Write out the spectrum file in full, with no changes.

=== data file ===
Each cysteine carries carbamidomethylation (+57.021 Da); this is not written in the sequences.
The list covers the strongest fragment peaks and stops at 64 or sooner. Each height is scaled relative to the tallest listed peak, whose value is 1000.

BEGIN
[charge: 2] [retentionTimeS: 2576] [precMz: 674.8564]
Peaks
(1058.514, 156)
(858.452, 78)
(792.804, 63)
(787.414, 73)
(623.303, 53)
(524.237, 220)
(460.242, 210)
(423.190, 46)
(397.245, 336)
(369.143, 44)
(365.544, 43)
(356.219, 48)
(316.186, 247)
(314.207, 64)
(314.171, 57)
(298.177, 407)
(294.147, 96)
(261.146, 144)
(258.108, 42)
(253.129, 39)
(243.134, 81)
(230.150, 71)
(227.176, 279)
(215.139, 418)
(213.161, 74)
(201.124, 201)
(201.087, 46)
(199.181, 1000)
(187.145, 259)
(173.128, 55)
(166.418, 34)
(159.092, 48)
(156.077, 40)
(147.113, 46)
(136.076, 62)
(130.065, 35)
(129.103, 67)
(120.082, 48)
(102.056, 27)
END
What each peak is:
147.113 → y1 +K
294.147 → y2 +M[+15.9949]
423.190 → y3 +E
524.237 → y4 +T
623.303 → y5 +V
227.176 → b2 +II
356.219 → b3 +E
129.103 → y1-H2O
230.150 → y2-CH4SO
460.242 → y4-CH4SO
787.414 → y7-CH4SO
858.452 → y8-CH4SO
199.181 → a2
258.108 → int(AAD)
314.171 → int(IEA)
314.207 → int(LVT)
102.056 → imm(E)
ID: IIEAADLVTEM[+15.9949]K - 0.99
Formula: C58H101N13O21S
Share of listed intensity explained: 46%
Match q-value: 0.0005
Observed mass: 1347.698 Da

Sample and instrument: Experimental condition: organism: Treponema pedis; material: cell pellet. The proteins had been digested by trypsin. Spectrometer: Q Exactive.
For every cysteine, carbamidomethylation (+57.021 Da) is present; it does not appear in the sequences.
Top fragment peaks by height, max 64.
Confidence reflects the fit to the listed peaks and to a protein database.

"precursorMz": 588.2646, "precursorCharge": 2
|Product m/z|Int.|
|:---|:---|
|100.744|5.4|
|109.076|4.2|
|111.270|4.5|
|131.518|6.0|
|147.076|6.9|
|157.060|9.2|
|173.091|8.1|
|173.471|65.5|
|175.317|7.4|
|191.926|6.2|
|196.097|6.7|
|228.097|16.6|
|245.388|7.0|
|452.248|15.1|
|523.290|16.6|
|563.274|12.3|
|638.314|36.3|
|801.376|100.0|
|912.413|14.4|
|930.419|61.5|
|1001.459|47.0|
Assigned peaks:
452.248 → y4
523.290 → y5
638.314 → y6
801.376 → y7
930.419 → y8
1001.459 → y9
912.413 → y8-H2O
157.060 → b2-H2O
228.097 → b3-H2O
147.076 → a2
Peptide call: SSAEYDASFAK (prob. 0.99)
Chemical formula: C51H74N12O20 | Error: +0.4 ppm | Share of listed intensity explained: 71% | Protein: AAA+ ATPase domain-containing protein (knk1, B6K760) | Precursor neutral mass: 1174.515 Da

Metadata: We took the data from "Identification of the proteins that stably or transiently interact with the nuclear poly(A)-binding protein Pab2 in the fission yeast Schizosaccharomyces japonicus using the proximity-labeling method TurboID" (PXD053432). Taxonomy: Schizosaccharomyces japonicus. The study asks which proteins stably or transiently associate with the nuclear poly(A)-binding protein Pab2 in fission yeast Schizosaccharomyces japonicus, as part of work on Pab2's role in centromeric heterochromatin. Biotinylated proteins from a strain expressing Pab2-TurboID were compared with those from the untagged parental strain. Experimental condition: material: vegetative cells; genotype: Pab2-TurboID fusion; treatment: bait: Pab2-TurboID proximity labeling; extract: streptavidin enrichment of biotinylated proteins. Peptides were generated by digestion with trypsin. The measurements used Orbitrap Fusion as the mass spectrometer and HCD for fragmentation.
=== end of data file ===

Each cysteine carries carbamidomethylation (+57.021 Da); this is not written in the sequences.
The list covers the strongest fragment peaks and stops at 64 or sooner. Each height is scaled relative to the tallest listed peak, whose value is 1000.

BEGIN
[charge: 2] [retentionTimeS: 2576] [precMz: 674.8564]
Peaks
(1058.514, 156)
(858.452, 78)
(792.804, 63)
(787.414, 73)
(623.303, 53)
(524.237, 220)
(460.242, 210)
(423.190, 46)
(397.245, 336)
(369.143, 44)
(365.544, 43)
(356.219, 48)
(316.186, 247)
(314.207, 64)
(314.171, 57)
(298.177, 407)
(294.147, 96)
(261.146, 144)
(258.108, 42)
(253.129, 39)
(243.134, 81)
(230.150, 71)
(227.176, 279)
(215.139, 418)
(213.161, 74)
(201.124, 201)
(201.087, 46)
(199.181, 1000)
(187.145, 259)
(173.128, 55)
(166.418, 34)
(159.092, 48)
(156.077, 40)
(147.113, 46)
(136.076, 62)
(130.065, 35)
(129.103, 67)
(120.082, 48)
(102.056, 27)
END
What each peak is:
147.113 → y1 +K
294.147 → y2 +M[+15.9949]
423.190 → y3 +E
524.237 → y4 +T
623.303 → y5 +V
227.176 → b2 +II
356.219 → b3 +E
129.103 → y1-H2O
230.150 → y2-CH4SO
460.242 → y4-CH4SO
787.414 → y7-CH4SO
858.452 → y8-CH4SO
199.181 → a2
258.108 → int(AAD)
314.171 → int(IEA)
314.207 → int(LVT)
102.056 → imm(E)
ID: IIEAADLVTEM[+15.9949]K - 0.99
Formula: C58H101N13O21S
Share of listed intensity explained: 46%
Match q-value: 0.0005
Observed mass: 1347.698 Da

Sample and instrument: Experimental condition: organism: Treponema pedis; material: cell pellet. The proteins had been digested by trypsin. Spectrometer: Q Exactive.
For every cysteine, carbamidomethylation (+57.021 Da) is present; it does not appear in the sequences.
Top fragment peaks by height, max 64.
Confidence reflects the fit to the listed peaks and to a protein database.

"precursorMz": 588.2646, "precursorCharge": 2
|Product m/z|Int.|
|:---|:---|
|100.744|5.4|
|109.076|4.2|
|111.270|4.5|
|131.518|6.0|
|147.076|6.9|
|157.060|9.2|
|173.091|8.1|
|173.471|65.5|
|175.317|7.4|
|191.926|6.2|
|196.097|6.7|
|228.097|16.6|
|245.388|7.0|
|452.248|15.1|
|523.290|16.6|
|563.274|12.3|
|638.314|36.3|
|801.376|100.0|
|912.413|14.4|
|930.419|61.5|
|1001.459|47.0|
Assigned peaks:
452.248 → y4
523.290 → y5
638.314 → y6
801.376 → y7
930.419 → y8
1001.459 → y9
912.413 → y8-H2O
157.060 → b2-H2O
228.097 → b3-H2O
147.076 → a2
Peptide call: SSAEYDASFAK (prob. 0.99)
Chemical formula: C51H74N12O20 | Error: +0.4 ppm | Share of listed intensity explained: 71% | Protein: AAA+ ATPase domain-containing protein (knk1, B6K760) | Precursor neutral mass: 1174.515 Da

Metadata: We took the data from "Identification of the proteins that stably or transiently interact with the nuclear poly(A)-binding protein Pab2 in the fission yeast Schizosaccharomyces japonicus using the proximity-labeling method TurboID" (PXD053432). Taxonomy: Schizosaccharomyces japonicus. The study asks which proteins stably or transiently associate with the nuclear poly(A)-binding protein Pab2 in fission yeast Schizosaccharomyces japonicus, as part of work on Pab2's role in centromeric heterochromatin. Biotinylated proteins from a strain expressing Pab2-TurboID were compared with those from the untagged parental strain. Experimental condition: material: vegetative cells; genotype: Pab2-TurboID fusion; treatment: bait: Pab2-TurboID proximity labeling; extract: streptavidin enrichment of biotinylated proteins. Peptides were generated by digestion with trypsin. The measurements used Orbitrap Fusion as the mass spectrometer and HCD for fragmentation.